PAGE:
This orchid is remarkably indiscriminate about its growing substrate.  I have seen it growing on rocks, on the leaf litter of a gravelly slope, on small understory trees and on the top branches of the largest forest trees.  There is however one thing that this species doesn’t tolerate and that is deep shade.  I recall finding a plant in 1999 in the Rio Abajo forest that was blooming gloriously and growing with great vigor because hurricane Georges had opened the canopy over its growing spot and it was getting lots of sunshine.  But as the forest canopy healed and the amount of light began to diminish the plant started weakening and dying.  Now in 2011 what remain of the huge plant are a few small scattered pseudobulbs that are bidding their time until the canopy opens again.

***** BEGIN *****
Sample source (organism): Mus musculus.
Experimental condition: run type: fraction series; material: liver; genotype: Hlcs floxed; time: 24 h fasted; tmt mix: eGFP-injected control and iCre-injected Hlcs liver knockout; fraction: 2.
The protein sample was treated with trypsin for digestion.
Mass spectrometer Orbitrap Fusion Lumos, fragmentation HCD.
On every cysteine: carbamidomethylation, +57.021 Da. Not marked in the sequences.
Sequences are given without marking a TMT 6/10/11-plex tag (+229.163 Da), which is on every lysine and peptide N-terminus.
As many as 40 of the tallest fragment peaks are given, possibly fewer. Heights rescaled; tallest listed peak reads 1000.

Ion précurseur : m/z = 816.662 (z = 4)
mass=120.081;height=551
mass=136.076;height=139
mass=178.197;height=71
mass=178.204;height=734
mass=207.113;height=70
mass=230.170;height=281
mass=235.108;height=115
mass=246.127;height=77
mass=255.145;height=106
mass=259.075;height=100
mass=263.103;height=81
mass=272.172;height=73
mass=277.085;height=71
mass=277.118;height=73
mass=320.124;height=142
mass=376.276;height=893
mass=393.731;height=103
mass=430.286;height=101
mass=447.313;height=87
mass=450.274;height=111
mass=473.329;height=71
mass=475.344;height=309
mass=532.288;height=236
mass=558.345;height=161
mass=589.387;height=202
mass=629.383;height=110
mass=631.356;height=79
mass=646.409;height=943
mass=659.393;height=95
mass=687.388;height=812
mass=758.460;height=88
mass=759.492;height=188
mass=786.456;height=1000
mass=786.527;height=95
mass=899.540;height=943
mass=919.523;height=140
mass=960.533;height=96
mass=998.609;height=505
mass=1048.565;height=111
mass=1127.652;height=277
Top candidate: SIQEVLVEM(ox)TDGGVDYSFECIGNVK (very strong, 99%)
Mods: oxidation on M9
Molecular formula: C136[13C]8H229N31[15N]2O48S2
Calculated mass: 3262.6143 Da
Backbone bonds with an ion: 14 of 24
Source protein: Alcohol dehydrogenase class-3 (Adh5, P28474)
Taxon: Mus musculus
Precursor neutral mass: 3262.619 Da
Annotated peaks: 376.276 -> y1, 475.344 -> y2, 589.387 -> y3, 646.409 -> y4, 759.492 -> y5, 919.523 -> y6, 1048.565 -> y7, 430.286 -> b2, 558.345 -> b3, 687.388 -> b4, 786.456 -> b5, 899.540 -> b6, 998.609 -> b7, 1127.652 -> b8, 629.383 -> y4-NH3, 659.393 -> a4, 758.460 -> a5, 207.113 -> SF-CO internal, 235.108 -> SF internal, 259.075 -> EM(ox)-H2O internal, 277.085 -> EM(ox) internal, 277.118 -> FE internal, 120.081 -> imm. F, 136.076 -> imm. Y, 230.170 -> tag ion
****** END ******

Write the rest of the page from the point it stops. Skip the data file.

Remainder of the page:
Unlike most Puerto Rican orchids Onc. antissimun makes itself quite a home in captivity and will thrive as long as a few precautions are taken that are generally the same as one would use with any other epiphytic orchid.  This orchid is intolerant of decayed, anoxic, tightly packed media, it needs an airy mix and under my care has accepted a wide variety of growing media such as coconut, bark and stones.   When the new growth has achieved a few inches in height the plant will start producing many slender roots that will grip the media and literally engulf it in a mass of roots.  This tendency to produce a plethora of roots results in the wild in the formation of a root basket that surrounds the trunk or branch of the tree that hosts the orchid.  Sometimes these roots baskets can become large, but this can spell the doom of the plant, as the new pseudobulbs become separated from the trunk and more attached to the root basket the new roots may not reach all the way to the trunk.  The result is that if the part of the root basket that is in contact with the trunk decays a portion, or most of the orchid might fall from the tree to the forest floor.   It is not rare, if a storm hits Puerto Rico during the hurricane season, to find pieces of this orchid in the forest floor along with branches and other debris.